I can’t see any reason to disagree with that. It’s up to the complainer to air the complaint publicly at the Forum for all to see, if he or she expects anything to be done about it. But whether it then gets resolved is something that has to occur naturally, as Zoran says. There is no time limit or pressure. (Harry #34: assuming you’re serious, an indication that you intend to take matters into your own hands on a specific point would be appreciated. Surreptitious modifications on possibly controversial points might not be too cool – I guess that goes without saying.)

    If an unresolved query has been left sitting and it bothers someone who notices, it wouldn’t hurt to gently bring it up again, but I agree with Zoran that there is no shame or harm if a difficult-to-resolve question is left sitting there. Brief updates on the status, as Urs suggested, might be the best one can do in that situation.

    • CommentRowNumber43.
    • CommentAuthorTobyBartels
    • CommentTimeJun 15th 2010

    I agree with Zoran.

    I’m not sure if there’s a disagreement with Urs or not. But I interpreted the last sentence of Urs #32 to mean that an unresolved query box should be removed and turned into a remark, which may not always be appropriate. (Sometimes it can be, when the discussion ends in ‘agree to disagree’, but really that’s a kind of resolution too.) And I definitely do not agree that query boxes make an entry ‘look bad’. On the contrary, they make a discussion look active, which is what it should be. Even for a query box that has been sitting untouched for months, it is too bad that the discussion has gone nowhere and it might be a very good idea to bring it up on the Forum, as Urs suggests. But since the casual reader cannot tell that the discussion has died, it still looks good!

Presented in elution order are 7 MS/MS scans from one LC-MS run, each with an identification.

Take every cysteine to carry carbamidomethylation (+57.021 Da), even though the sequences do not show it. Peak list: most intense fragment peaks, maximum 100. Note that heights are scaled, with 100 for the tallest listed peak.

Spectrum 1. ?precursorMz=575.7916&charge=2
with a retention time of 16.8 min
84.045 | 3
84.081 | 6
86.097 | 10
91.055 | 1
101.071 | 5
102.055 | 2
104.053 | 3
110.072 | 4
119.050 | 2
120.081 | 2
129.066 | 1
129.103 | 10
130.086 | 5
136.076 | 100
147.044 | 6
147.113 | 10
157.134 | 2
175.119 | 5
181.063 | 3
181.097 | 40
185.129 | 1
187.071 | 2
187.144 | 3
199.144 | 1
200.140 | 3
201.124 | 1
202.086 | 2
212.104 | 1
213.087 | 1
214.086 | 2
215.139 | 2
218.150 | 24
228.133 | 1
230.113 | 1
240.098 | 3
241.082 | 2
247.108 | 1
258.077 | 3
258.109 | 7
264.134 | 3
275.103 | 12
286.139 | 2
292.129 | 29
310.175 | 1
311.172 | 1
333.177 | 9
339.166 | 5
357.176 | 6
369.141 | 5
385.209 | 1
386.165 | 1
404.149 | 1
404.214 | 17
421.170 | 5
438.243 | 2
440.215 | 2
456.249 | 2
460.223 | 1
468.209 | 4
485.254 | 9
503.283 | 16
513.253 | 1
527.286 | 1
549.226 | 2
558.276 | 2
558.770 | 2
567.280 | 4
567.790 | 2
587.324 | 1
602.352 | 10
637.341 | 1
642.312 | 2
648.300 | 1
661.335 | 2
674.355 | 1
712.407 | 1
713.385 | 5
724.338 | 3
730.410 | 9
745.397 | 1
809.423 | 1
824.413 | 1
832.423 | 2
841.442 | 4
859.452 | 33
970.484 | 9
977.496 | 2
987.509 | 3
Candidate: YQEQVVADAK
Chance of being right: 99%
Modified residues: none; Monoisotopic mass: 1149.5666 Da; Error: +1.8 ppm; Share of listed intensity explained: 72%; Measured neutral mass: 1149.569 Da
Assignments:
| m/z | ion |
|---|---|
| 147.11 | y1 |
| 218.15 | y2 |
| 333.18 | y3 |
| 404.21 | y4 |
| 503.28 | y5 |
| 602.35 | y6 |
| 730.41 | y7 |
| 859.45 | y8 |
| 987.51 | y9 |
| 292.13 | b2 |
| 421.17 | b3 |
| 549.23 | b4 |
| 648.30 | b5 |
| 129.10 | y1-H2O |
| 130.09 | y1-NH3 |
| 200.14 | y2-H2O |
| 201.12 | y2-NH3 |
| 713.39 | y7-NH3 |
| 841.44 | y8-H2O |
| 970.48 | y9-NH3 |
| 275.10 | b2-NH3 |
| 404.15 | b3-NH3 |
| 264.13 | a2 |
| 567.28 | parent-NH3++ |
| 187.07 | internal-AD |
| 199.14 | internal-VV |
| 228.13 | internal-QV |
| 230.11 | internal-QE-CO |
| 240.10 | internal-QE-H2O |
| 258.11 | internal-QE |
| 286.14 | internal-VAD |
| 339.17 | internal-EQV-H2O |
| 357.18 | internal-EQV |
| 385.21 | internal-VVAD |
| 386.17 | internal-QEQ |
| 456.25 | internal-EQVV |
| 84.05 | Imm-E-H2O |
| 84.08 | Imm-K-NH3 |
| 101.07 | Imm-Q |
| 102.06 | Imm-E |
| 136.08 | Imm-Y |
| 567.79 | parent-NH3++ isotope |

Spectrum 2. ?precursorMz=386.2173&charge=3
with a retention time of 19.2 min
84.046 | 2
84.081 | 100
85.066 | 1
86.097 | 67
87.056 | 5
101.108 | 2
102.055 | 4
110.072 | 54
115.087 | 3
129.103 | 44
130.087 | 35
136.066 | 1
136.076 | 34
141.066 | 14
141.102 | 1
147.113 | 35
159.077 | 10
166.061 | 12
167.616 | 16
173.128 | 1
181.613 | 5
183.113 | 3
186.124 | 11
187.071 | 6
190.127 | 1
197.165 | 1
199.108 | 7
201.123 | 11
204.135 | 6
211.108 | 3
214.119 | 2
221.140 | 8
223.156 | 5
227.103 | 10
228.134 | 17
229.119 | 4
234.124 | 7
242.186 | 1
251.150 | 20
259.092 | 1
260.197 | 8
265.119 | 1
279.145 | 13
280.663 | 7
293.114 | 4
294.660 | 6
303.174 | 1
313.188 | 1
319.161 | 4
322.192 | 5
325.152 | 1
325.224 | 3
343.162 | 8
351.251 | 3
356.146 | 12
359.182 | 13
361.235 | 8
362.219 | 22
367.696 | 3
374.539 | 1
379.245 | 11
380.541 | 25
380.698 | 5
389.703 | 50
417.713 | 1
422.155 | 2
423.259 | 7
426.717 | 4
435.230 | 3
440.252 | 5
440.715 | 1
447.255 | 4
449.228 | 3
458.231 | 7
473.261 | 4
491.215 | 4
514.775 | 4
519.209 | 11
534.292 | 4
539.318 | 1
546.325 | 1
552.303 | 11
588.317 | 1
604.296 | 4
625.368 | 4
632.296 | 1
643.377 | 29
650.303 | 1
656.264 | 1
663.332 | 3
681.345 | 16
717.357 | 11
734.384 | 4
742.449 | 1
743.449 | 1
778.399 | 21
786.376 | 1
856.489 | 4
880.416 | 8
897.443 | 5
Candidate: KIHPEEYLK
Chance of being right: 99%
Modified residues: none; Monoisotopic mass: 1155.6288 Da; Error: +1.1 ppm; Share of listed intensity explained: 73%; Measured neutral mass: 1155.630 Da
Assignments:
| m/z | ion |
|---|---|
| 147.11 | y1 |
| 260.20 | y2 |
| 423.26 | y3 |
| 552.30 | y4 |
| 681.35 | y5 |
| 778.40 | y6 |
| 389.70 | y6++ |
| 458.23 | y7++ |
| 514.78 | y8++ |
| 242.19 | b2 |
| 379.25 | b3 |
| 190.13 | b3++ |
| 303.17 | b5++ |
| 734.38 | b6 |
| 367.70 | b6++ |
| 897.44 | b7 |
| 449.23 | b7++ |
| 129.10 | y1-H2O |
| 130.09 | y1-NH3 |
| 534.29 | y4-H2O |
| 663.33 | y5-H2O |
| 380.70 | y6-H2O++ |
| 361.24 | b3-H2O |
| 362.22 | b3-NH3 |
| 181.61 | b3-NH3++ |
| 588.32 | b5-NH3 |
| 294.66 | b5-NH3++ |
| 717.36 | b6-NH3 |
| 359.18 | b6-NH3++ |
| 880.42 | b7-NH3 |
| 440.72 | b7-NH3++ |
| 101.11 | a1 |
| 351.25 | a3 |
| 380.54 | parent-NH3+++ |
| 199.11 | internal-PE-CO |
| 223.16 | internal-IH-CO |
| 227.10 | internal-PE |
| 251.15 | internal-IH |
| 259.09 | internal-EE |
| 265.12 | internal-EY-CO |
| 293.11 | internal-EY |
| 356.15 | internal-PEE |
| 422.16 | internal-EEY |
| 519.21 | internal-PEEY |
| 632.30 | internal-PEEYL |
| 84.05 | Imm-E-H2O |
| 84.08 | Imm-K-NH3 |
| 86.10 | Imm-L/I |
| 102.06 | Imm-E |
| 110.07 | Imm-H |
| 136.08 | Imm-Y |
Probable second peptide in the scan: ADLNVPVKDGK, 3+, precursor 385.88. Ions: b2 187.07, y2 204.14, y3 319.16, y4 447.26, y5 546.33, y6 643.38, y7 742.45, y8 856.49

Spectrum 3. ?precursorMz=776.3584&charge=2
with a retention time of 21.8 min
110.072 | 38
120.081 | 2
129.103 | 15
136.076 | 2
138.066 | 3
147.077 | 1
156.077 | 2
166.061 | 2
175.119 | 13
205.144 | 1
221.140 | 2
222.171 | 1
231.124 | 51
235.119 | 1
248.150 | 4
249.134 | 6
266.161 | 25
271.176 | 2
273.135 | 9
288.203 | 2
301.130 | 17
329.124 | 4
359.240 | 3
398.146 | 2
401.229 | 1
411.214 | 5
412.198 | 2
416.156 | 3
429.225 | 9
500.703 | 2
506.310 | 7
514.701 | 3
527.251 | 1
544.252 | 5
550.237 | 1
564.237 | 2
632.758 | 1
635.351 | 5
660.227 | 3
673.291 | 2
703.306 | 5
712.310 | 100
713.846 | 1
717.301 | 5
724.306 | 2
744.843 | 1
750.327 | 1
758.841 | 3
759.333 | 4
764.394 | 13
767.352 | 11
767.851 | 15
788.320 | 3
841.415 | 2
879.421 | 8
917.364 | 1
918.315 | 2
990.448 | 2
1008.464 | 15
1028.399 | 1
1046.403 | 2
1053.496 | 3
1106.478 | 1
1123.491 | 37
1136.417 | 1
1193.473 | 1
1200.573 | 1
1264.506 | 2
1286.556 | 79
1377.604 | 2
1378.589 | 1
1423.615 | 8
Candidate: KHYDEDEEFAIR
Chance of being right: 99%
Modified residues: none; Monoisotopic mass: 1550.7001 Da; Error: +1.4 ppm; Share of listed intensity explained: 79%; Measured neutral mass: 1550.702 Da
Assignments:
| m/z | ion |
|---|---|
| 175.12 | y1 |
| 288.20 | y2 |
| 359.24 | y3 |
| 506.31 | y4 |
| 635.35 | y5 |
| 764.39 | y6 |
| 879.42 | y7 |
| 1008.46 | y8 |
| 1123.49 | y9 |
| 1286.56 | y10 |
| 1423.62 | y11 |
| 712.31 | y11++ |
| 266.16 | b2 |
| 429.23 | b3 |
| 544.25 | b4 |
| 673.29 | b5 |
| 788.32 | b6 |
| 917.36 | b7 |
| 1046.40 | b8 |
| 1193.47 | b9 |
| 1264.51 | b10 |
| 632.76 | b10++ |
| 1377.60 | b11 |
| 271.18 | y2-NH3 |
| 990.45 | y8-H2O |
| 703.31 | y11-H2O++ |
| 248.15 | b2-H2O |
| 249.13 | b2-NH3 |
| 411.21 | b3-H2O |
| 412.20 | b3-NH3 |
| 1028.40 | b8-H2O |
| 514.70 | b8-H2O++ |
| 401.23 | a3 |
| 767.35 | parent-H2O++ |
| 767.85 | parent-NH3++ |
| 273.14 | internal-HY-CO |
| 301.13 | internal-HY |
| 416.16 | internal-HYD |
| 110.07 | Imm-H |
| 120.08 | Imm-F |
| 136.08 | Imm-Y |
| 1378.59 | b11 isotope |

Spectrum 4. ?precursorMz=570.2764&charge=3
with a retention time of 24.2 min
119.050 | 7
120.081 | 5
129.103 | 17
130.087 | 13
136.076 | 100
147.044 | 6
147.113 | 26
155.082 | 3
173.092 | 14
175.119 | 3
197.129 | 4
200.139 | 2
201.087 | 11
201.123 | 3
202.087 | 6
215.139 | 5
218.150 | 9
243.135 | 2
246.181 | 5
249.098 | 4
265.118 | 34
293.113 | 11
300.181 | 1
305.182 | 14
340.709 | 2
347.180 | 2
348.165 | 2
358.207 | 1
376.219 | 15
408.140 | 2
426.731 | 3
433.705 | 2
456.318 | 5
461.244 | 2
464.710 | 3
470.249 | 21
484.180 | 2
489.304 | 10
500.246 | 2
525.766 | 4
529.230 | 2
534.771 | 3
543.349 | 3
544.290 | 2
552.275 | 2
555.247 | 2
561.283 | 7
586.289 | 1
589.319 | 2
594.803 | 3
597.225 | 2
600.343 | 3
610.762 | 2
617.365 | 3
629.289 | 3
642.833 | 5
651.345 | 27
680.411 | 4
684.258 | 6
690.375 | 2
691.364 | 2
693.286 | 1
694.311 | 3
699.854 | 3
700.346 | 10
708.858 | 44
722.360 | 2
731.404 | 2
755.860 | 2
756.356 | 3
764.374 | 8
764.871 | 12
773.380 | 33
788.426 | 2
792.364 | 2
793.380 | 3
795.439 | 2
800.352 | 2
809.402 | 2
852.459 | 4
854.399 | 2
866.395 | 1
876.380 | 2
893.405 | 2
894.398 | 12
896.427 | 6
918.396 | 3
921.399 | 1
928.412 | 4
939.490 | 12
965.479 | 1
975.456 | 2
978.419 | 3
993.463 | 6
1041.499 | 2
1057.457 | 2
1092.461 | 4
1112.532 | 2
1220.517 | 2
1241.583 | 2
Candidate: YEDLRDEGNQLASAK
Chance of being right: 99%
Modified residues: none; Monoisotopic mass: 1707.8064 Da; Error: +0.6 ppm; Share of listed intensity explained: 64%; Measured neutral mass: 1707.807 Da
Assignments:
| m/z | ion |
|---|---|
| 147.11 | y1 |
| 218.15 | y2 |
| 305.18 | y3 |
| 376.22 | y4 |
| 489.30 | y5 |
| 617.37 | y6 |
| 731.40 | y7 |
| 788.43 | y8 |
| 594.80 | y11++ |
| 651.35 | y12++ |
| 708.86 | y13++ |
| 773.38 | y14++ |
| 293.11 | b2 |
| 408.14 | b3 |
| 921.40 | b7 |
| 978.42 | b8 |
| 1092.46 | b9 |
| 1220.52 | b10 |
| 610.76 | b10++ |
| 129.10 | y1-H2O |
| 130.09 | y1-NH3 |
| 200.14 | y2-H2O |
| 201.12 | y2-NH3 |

Wikipedia went through a period where it people thought it important to look like a ‘real’ encyclopaedia, and this is part of what contributed to the sterile nature of much of Wikipedia today. (The main part is probably neutrality through blandness, but that’s a discussion for another day.) Wikipedia was meant to be (and still is) a perpetually unfinished encyclopaedia, so it really shouldn’t look as polished as a published edition of the Encyclopædia Britannica. All the same, at least Wikipedia is supposed to be an encyclopaedia. The nLab is supposed to be a lab book, which by its very nature is perpetually unfinished. So entries should be made more polished and complete as our understanding allows, but not for cosmetic purposes.

    I think that the query box about the centipede picture at quasigroup is not really the same thing, since that query box was only about a cosmetic issue in the first place. So I actually do not feel strongly about John’s removing the query box there. But in general, query boxes should not be removed unless the issue is actually resolved. If they stick around for months, then it is worth trying to advance the discussion again, there or on the Forum. But if that doesn’t happen, then it’s better if they stick around than if they go away.

    There are some query boxes that stick around for months after an issue has been resolved. I think that this is because nobody wants to be the one to remove it too early in case the other participants have more to say, and then they forget about them. But this is worth it if it means that people don’t remove them too early. When I come across these, then I make sure that the main text reflects what was discussed in them and then remove them.

    • CommentRowNumber44.
    • CommentAuthorIan_Durham
    • CommentTimeJun 15th 2010
    • (edited Jun 15th 2010)